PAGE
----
So, the Poll is over, since January is done and a child paper doll won to my own astonishment. So, I’ll get on that. In the mean time, enjoy Madison.
So, I know I said these would be up last week (or maybe the week before that), but some things came up and I didn’t get around to it. The irony is that I drew this set last year and it’s been sitting on my desktop waiting to be finished for a while.
I tried to make sure each page of this set was a consistent color scheme, so that each page can be printed and played with alone, along with combining with the other pieces in the set. I walso wanted to play a little with the options of a magnetic set of paper dolls which are different than the options for a non-magnetic set of paper doll. I think magnetic paper dolls have interesting options, but are not the same as paper paper dolls for various reasons.
I really am quite pleased with my paper doll Prudence. Her skin tone, like Kadeem’s and Gabriel’s skin tones, was based on my recent searching around for skin tones on the web.
After a few weeks of looking and collecting, I have over 50 different swatches, but I am working on narrowing that down to a manageable number- probably 10 to 15. The truth is that a lot of them are so close in color, I don’t think there would be a visible difference once they were printed anyway.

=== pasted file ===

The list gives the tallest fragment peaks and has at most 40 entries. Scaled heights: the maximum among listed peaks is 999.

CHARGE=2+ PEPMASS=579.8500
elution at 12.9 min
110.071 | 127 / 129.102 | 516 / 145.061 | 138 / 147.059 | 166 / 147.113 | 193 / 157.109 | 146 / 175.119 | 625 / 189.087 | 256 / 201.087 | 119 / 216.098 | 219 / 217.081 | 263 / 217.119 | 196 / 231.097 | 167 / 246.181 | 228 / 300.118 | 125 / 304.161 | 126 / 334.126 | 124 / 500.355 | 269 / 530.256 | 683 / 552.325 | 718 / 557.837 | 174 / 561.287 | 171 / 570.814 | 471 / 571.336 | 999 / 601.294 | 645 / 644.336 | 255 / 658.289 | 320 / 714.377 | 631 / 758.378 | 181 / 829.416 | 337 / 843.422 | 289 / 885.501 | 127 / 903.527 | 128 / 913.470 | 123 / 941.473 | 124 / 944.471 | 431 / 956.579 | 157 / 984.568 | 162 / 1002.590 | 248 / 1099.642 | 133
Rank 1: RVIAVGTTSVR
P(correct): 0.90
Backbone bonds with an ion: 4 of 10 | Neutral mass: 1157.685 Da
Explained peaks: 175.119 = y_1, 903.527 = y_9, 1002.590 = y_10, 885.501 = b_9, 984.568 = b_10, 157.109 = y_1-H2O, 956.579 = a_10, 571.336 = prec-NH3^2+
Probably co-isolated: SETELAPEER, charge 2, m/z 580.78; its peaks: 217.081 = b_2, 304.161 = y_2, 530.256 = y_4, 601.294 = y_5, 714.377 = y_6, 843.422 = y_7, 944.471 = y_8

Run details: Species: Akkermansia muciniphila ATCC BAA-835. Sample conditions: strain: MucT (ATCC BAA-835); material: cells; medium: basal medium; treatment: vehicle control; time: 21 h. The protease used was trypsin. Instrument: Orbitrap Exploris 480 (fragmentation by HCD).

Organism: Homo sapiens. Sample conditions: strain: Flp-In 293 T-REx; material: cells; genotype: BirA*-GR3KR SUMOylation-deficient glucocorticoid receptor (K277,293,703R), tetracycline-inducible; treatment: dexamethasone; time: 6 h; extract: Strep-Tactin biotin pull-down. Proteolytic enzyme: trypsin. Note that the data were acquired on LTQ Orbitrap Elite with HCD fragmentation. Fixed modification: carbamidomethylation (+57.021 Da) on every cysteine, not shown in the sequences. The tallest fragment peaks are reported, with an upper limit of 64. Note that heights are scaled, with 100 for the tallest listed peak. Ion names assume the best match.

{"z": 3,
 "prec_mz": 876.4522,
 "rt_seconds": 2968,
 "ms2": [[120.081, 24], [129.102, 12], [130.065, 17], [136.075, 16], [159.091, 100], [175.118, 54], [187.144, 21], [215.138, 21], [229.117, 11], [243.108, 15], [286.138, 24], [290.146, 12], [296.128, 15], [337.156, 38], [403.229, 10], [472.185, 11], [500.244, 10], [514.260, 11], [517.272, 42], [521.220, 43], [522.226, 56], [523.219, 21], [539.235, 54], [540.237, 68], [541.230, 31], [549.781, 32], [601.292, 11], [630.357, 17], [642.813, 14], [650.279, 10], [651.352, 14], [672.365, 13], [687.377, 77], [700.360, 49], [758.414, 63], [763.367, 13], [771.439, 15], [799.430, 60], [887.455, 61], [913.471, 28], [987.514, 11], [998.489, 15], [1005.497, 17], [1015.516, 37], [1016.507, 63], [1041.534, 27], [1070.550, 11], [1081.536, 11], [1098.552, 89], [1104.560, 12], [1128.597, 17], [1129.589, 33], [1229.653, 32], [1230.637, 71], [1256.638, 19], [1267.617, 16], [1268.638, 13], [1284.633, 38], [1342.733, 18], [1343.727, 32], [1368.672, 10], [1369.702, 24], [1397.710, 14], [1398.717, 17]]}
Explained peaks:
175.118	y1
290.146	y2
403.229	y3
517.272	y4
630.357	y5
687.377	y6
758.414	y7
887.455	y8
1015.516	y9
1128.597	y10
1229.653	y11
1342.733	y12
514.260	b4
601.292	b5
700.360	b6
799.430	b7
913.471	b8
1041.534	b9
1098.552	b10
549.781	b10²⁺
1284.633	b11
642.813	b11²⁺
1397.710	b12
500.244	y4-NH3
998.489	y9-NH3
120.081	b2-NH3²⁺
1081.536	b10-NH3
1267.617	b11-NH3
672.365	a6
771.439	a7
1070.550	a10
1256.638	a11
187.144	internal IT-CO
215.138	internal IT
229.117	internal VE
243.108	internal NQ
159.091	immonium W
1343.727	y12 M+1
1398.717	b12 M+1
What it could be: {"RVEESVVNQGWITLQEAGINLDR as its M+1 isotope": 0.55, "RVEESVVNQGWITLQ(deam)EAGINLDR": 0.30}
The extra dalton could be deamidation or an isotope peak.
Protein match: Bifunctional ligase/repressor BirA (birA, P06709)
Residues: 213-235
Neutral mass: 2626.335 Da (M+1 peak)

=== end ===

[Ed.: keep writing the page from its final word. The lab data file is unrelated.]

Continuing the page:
It’s rare I produce a paper doll that I can’t find anything wrong with, but Prudence is pretty close. I lover her glasses and her vintage wardrobe and the color scheme turned out better then I imagined it would. Her hair didn’t come out quite as I had planned it (afro’s are hard to draw), but I’m still pleased with how it looks.
Personally, I would pop her into her cream dress and put her on a date with Kadeem or Gabriel for a night on the town. Or maybe slip her into something more fancy and have her strut down the red carpet (I’m sure Roxanne or Yasmine would be happy to share). In fact, if you don’t like any of those options, there’s a black and white version of Roxanne and you can color any color dress for Prudence that you think she needs.
This beautiful sent of cocktail dresses was meant to show off ruching which I have been practicing. I love the combination of the apple green and the strawberry pink, but also wanted to have a more sedate color scheme for the less adventurous among the Dictionary Girls. I am pleased with how both dresses came out, but I sometimes admire the work of other paper doll artists and know I need more practice.